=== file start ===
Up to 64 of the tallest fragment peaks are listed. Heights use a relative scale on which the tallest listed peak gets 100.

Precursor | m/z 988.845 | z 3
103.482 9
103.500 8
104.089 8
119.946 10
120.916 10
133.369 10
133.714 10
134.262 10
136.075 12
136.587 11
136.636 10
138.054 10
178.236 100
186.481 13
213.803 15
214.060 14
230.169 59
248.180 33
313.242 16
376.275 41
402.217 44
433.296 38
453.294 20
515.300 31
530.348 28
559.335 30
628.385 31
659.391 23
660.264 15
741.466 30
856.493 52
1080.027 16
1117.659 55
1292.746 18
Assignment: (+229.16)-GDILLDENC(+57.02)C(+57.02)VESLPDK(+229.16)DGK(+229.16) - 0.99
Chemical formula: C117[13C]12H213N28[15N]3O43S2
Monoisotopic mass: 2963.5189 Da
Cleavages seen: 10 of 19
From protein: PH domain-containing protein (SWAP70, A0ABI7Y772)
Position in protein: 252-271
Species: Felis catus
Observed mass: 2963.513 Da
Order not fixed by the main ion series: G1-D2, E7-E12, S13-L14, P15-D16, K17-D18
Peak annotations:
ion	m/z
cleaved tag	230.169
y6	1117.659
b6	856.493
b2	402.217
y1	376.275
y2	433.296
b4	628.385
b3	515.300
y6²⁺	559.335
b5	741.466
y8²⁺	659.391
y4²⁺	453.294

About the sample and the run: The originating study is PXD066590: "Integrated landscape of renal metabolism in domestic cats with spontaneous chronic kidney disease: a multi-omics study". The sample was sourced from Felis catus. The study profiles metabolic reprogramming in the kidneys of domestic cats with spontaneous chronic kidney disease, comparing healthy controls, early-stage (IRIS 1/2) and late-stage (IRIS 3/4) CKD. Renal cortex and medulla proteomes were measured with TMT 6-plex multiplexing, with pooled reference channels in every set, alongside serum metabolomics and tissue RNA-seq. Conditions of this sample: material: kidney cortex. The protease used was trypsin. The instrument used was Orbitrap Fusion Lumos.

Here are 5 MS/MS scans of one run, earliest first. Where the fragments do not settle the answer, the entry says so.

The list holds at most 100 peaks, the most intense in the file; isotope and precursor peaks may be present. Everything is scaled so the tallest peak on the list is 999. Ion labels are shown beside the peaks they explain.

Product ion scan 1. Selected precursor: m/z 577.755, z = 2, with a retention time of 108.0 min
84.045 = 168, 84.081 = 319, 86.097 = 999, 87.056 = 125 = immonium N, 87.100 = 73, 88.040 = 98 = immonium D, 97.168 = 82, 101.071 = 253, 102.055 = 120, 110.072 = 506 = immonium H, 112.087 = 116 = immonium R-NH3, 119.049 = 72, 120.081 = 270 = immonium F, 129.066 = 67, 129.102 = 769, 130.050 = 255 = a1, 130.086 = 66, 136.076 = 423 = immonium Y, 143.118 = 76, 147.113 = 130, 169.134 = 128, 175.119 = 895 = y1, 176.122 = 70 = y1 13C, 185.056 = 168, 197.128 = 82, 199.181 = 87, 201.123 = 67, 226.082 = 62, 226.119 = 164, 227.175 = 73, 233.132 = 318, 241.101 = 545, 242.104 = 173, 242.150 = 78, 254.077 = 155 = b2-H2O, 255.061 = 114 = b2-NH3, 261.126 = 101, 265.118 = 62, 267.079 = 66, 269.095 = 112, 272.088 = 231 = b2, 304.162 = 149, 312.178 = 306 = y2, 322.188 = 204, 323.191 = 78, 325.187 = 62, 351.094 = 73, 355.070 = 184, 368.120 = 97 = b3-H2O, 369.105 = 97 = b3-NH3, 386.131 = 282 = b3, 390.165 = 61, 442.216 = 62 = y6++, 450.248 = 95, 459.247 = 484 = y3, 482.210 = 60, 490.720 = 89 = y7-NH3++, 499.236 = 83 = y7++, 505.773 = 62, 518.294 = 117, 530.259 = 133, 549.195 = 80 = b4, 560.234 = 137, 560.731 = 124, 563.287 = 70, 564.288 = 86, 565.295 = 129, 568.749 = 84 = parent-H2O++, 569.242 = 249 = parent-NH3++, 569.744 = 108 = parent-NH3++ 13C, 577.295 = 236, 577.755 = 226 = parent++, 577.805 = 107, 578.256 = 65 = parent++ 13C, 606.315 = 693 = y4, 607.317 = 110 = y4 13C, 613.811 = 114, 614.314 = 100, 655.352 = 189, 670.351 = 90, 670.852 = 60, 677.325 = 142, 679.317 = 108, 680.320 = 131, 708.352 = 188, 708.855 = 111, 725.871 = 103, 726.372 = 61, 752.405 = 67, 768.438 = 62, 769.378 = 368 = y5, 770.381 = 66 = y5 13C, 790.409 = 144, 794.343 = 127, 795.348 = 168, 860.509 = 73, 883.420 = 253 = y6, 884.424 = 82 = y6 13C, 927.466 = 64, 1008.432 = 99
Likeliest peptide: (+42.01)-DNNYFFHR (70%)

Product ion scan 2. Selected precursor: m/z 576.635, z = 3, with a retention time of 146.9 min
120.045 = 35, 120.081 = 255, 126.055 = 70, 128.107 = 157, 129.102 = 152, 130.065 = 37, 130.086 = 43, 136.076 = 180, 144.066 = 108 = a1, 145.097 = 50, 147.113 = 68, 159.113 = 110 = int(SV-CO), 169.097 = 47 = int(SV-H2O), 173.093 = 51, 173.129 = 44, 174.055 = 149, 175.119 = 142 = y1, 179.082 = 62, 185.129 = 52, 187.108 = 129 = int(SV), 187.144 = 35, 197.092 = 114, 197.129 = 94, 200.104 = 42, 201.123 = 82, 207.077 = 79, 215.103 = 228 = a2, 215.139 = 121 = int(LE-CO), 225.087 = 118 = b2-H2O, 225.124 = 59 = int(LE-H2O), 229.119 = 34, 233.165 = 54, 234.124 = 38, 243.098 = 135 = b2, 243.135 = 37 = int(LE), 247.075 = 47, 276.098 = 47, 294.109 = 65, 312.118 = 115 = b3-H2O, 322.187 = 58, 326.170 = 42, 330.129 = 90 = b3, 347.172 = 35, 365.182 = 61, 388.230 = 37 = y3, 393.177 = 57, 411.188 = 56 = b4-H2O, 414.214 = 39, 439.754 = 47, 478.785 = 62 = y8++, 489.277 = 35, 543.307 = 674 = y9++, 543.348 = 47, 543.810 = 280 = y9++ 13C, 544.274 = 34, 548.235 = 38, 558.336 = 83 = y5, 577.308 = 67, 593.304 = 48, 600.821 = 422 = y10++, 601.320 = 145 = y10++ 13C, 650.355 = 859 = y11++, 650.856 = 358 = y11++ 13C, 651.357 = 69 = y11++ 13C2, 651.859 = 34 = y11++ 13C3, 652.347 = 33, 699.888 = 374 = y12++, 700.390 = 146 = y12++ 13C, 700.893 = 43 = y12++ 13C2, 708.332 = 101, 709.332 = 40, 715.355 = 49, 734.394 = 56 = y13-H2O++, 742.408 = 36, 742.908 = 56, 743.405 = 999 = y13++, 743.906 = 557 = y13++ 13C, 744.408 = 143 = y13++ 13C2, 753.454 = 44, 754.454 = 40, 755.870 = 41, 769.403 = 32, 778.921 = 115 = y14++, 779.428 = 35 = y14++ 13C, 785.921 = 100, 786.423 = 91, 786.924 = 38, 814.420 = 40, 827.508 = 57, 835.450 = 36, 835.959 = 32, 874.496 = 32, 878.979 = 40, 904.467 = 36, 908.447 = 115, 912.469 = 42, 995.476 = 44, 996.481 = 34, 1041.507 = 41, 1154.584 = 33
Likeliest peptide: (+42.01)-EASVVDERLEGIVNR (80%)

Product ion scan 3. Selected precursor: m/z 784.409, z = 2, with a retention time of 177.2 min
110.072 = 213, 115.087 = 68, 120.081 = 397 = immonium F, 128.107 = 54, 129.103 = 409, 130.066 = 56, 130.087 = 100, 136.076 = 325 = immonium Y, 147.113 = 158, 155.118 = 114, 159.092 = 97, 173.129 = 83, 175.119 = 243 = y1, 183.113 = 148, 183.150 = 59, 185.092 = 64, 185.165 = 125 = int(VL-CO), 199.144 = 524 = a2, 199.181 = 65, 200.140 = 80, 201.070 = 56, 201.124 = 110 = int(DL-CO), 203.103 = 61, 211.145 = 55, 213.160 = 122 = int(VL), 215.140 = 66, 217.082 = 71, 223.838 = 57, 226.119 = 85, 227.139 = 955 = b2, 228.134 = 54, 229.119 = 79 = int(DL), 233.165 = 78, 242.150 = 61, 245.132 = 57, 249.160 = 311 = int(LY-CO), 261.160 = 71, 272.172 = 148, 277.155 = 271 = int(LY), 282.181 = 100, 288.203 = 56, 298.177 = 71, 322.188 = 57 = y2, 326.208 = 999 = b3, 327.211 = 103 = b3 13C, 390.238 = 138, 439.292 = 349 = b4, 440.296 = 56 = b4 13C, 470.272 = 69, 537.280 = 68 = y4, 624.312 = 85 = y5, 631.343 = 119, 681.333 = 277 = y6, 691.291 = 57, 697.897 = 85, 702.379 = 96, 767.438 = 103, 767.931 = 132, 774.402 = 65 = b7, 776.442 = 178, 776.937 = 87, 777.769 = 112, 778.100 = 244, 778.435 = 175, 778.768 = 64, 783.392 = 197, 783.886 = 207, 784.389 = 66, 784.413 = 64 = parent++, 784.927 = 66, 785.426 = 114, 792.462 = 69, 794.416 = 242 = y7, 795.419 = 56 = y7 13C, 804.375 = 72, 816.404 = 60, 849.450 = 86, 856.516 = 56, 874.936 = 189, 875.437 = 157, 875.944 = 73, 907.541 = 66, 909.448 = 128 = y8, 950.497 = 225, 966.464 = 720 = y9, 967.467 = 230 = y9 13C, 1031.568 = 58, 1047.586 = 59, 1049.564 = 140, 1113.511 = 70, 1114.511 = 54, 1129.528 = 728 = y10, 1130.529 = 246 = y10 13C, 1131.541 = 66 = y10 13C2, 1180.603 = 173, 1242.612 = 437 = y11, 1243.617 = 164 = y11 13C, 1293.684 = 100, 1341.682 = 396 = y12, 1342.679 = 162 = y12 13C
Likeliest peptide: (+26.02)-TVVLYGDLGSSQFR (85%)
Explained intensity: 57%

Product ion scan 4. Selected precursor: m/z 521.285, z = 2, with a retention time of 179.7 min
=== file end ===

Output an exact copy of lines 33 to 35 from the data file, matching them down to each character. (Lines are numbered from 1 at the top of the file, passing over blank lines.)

856.493 52
1080.027 16
1117.659 55